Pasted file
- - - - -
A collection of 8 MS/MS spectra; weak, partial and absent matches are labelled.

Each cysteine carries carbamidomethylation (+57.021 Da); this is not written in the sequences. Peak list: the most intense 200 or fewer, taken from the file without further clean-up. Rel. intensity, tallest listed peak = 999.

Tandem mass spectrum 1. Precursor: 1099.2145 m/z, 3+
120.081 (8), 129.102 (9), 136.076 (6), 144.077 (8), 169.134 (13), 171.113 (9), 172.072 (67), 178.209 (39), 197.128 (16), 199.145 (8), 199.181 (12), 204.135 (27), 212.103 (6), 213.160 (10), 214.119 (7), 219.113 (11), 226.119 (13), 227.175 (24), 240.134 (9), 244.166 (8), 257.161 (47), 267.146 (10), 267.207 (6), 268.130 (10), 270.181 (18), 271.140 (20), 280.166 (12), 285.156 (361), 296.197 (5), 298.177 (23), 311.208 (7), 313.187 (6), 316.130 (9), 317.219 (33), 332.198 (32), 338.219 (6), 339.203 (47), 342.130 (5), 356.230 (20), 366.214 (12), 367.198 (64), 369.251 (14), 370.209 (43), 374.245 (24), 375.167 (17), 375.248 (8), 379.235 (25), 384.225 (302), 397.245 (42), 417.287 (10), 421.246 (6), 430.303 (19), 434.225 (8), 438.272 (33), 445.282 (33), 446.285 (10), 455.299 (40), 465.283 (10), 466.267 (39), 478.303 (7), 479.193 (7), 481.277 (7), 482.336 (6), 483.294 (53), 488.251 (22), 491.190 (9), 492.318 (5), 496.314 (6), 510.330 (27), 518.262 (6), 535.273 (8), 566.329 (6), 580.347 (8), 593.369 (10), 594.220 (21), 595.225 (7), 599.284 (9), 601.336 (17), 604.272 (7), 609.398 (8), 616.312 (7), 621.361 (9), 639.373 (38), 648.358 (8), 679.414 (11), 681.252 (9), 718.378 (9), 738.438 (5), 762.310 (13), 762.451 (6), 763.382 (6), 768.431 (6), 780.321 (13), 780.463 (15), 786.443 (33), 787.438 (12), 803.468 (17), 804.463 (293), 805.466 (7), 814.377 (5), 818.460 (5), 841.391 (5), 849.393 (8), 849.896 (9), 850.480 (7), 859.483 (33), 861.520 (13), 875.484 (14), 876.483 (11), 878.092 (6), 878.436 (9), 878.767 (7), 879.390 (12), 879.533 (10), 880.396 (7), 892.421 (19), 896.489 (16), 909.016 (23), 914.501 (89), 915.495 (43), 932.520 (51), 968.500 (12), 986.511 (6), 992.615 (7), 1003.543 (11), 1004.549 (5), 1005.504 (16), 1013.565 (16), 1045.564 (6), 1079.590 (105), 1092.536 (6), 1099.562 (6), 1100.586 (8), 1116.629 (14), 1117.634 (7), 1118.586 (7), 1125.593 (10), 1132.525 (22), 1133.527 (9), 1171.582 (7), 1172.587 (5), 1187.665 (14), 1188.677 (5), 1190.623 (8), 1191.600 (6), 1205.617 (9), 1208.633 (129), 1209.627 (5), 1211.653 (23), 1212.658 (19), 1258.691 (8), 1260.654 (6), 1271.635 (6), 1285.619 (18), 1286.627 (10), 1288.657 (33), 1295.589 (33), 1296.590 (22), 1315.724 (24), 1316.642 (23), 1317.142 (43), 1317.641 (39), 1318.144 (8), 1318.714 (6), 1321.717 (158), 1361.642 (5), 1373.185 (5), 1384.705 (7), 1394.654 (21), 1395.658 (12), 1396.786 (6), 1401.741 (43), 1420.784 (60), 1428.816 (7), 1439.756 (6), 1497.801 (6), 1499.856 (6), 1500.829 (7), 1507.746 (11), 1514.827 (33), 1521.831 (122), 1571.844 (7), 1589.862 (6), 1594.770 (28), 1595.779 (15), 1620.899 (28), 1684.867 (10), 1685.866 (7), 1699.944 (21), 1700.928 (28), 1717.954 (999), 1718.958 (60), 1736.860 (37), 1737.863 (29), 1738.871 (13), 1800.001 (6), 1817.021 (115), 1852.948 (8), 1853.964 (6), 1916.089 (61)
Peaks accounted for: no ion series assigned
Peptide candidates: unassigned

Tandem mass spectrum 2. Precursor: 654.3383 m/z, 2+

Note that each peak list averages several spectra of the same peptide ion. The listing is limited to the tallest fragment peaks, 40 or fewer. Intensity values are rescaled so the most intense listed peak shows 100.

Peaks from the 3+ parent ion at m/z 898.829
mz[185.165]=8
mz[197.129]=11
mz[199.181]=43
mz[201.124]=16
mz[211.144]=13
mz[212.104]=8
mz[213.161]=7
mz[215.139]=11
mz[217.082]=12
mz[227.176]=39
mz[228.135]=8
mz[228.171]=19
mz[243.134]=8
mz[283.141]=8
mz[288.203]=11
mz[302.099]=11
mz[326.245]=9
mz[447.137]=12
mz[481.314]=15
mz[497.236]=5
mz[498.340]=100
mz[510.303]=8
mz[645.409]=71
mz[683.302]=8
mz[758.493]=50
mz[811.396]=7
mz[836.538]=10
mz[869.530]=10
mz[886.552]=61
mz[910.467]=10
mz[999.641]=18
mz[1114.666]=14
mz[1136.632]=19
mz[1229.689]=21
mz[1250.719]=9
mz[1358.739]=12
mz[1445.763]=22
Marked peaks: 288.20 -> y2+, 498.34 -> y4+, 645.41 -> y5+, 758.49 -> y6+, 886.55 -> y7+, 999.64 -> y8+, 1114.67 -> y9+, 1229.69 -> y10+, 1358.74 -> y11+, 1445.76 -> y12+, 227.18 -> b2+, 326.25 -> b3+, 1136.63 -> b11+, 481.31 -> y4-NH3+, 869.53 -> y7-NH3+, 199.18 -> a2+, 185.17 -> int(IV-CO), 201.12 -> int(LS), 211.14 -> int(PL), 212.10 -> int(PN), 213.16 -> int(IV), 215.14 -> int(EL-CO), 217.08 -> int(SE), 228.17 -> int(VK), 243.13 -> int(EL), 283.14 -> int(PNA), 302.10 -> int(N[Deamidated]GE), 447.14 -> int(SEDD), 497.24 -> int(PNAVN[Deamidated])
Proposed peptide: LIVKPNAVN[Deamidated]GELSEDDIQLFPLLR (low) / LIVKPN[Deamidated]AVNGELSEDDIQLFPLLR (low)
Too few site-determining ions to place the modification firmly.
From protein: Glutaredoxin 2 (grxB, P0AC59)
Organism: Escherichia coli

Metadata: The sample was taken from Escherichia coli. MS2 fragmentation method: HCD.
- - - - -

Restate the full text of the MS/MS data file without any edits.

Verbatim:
A collection of 8 MS/MS spectra; weak, partial and absent matches are labelled.

Each cysteine carries carbamidomethylation (+57.021 Da); this is not written in the sequences. Peak list: the most intense 200 or fewer, taken from the file without further clean-up. Rel. intensity, tallest listed peak = 999.

Tandem mass spectrum 1. Precursor: 1099.2145 m/z, 3+
120.081 (8), 129.102 (9), 136.076 (6), 144.077 (8), 169.134 (13), 171.113 (9), 172.072 (67), 178.209 (39), 197.128 (16), 199.145 (8), 199.181 (12), 204.135 (27), 212.103 (6), 213.160 (10), 214.119 (7), 219.113 (11), 226.119 (13), 227.175 (24), 240.134 (9), 244.166 (8), 257.161 (47), 267.146 (10), 267.207 (6), 268.130 (10), 270.181 (18), 271.140 (20), 280.166 (12), 285.156 (361), 296.197 (5), 298.177 (23), 311.208 (7), 313.187 (6), 316.130 (9), 317.219 (33), 332.198 (32), 338.219 (6), 339.203 (47), 342.130 (5), 356.230 (20), 366.214 (12), 367.198 (64), 369.251 (14), 370.209 (43), 374.245 (24), 375.167 (17), 375.248 (8), 379.235 (25), 384.225 (302), 397.245 (42), 417.287 (10), 421.246 (6), 430.303 (19), 434.225 (8), 438.272 (33), 445.282 (33), 446.285 (10), 455.299 (40), 465.283 (10), 466.267 (39), 478.303 (7), 479.193 (7), 481.277 (7), 482.336 (6), 483.294 (53), 488.251 (22), 491.190 (9), 492.318 (5), 496.314 (6), 510.330 (27), 518.262 (6), 535.273 (8), 566.329 (6), 580.347 (8), 593.369 (10), 594.220 (21), 595.225 (7), 599.284 (9), 601.336 (17), 604.272 (7), 609.398 (8), 616.312 (7), 621.361 (9), 639.373 (38), 648.358 (8), 679.414 (11), 681.252 (9), 718.378 (9), 738.438 (5), 762.310 (13), 762.451 (6), 763.382 (6), 768.431 (6), 780.321 (13), 780.463 (15), 786.443 (33), 787.438 (12), 803.468 (17), 804.463 (293), 805.466 (7), 814.377 (5), 818.460 (5), 841.391 (5), 849.393 (8), 849.896 (9), 850.480 (7), 859.483 (33), 861.520 (13), 875.484 (14), 876.483 (11), 878.092 (6), 878.436 (9), 878.767 (7), 879.390 (12), 879.533 (10), 880.396 (7), 892.421 (19), 896.489 (16), 909.016 (23), 914.501 (89), 915.495 (43), 932.520 (51), 968.500 (12), 986.511 (6), 992.615 (7), 1003.543 (11), 1004.549 (5), 1005.504 (16), 1013.565 (16), 1045.564 (6), 1079.590 (105), 1092.536 (6), 1099.562 (6), 1100.586 (8), 1116.629 (14), 1117.634 (7), 1118.586 (7), 1125.593 (10), 1132.525 (22), 1133.527 (9), 1171.582 (7), 1172.587 (5), 1187.665 (14), 1188.677 (5), 1190.623 (8), 1191.600 (6), 1205.617 (9), 1208.633 (129), 1209.627 (5), 1211.653 (23), 1212.658 (19), 1258.691 (8), 1260.654 (6), 1271.635 (6), 1285.619 (18), 1286.627 (10), 1288.657 (33), 1295.589 (33), 1296.590 (22), 1315.724 (24), 1316.642 (23), 1317.142 (43), 1317.641 (39), 1318.144 (8), 1318.714 (6), 1321.717 (158), 1361.642 (5), 1373.185 (5), 1384.705 (7), 1394.654 (21), 1395.658 (12), 1396.786 (6), 1401.741 (43), 1420.784 (60), 1428.816 (7), 1439.756 (6), 1497.801 (6), 1499.856 (6), 1500.829 (7), 1507.746 (11), 1514.827 (33), 1521.831 (122), 1571.844 (7), 1589.862 (6), 1594.770 (28), 1595.779 (15), 1620.899 (28), 1684.867 (10), 1685.866 (7), 1699.944 (21), 1700.928 (28), 1717.954 (999), 1718.958 (60), 1736.860 (37), 1737.863 (29), 1738.871 (13), 1800.001 (6), 1817.021 (115), 1852.948 (8), 1853.964 (6), 1916.089 (61)
Peaks accounted for: no ion series assigned
Peptide candidates: unassigned

Tandem mass spectrum 2. Precursor: 654.3383 m/z, 2+

Note that each peak list averages several spectra of the same peptide ion. The listing is limited to the tallest fragment peaks, 40 or fewer. Intensity values are rescaled so the most intense listed peak shows 100.

Peaks from the 3+ parent ion at m/z 898.829
mz[185.165]=8
mz[197.129]=11
mz[199.181]=43
mz[201.124]=16
mz[211.144]=13
mz[212.104]=8
mz[213.161]=7
mz[215.139]=11
mz[217.082]=12
mz[227.176]=39
mz[228.135]=8
mz[228.171]=19
mz[243.134]=8
mz[283.141]=8
mz[288.203]=11
mz[302.099]=11
mz[326.245]=9
mz[447.137]=12
mz[481.314]=15
mz[497.236]=5
mz[498.340]=100
mz[510.303]=8
mz[645.409]=71
mz[683.302]=8
mz[758.493]=50
mz[811.396]=7
mz[836.538]=10
mz[869.530]=10
mz[886.552]=61
mz[910.467]=10
mz[999.641]=18
mz[1114.666]=14
mz[1136.632]=19
mz[1229.689]=21
mz[1250.719]=9
mz[1358.739]=12
mz[1445.763]=22
Marked peaks: 288.20 -> y2+, 498.34 -> y4+, 645.41 -> y5+, 758.49 -> y6+, 886.55 -> y7+, 999.64 -> y8+, 1114.67 -> y9+, 1229.69 -> y10+, 1358.74 -> y11+, 1445.76 -> y12+, 227.18 -> b2+, 326.25 -> b3+, 1136.63 -> b11+, 481.31 -> y4-NH3+, 869.53 -> y7-NH3+, 199.18 -> a2+, 185.17 -> int(IV-CO), 201.12 -> int(LS), 211.14 -> int(PL), 212.10 -> int(PN), 213.16 -> int(IV), 215.14 -> int(EL-CO), 217.08 -> int(SE), 228.17 -> int(VK), 243.13 -> int(EL), 283.14 -> int(PNA), 302.10 -> int(N[Deamidated]GE), 447.14 -> int(SEDD), 497.24 -> int(PNAVN[Deamidated])
Proposed peptide: LIVKPNAVN[Deamidated]GELSEDDIQLFPLLR (low) / LIVKPN[Deamidated]AVNGELSEDDIQLFPLLR (low)
Too few site-determining ions to place the modification firmly.
From protein: Glutaredoxin 2 (grxB, P0AC59)
Organism: Escherichia coli

Metadata: The sample was taken from Escherichia coli. MS2 fragmentation method: HCD.